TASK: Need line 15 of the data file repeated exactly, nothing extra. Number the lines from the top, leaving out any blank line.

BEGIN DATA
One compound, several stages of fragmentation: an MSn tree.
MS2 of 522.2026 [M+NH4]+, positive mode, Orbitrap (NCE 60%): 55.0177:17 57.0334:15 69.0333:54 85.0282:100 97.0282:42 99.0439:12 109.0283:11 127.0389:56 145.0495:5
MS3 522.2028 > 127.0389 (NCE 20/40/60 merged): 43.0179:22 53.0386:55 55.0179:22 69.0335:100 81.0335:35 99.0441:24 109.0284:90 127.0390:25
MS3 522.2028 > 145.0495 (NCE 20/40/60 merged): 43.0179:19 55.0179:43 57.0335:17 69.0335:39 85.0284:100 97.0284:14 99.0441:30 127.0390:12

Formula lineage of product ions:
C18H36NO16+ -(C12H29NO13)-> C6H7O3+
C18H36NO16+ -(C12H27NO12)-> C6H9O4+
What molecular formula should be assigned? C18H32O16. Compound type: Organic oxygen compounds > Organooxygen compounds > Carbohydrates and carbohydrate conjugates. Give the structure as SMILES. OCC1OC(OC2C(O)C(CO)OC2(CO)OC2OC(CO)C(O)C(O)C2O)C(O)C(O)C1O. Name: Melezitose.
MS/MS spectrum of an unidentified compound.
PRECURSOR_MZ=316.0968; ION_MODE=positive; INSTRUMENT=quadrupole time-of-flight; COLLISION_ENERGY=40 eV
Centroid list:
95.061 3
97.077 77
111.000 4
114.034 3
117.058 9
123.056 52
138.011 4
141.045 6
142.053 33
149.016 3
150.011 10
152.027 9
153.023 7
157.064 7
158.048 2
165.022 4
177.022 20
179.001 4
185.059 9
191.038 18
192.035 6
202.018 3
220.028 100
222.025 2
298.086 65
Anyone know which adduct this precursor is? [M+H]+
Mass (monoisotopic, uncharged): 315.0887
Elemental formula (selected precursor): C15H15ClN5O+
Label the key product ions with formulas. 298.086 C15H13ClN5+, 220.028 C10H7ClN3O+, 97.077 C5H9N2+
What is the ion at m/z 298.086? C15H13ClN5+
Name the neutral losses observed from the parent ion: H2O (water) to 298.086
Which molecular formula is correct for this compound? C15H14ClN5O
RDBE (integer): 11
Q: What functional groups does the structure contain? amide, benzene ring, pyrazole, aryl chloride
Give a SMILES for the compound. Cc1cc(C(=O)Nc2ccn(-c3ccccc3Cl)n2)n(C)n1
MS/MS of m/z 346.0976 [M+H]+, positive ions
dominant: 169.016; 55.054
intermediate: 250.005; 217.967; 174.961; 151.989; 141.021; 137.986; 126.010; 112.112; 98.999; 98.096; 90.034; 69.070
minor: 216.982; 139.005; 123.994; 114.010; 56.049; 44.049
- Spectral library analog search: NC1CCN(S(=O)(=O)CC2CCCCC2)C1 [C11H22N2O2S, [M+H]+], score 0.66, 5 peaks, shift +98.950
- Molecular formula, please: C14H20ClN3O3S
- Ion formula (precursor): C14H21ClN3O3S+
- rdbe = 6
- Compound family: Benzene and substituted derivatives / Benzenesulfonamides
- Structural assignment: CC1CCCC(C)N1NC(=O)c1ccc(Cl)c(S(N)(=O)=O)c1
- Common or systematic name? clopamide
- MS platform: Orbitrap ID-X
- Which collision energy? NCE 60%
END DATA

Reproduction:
114.034 3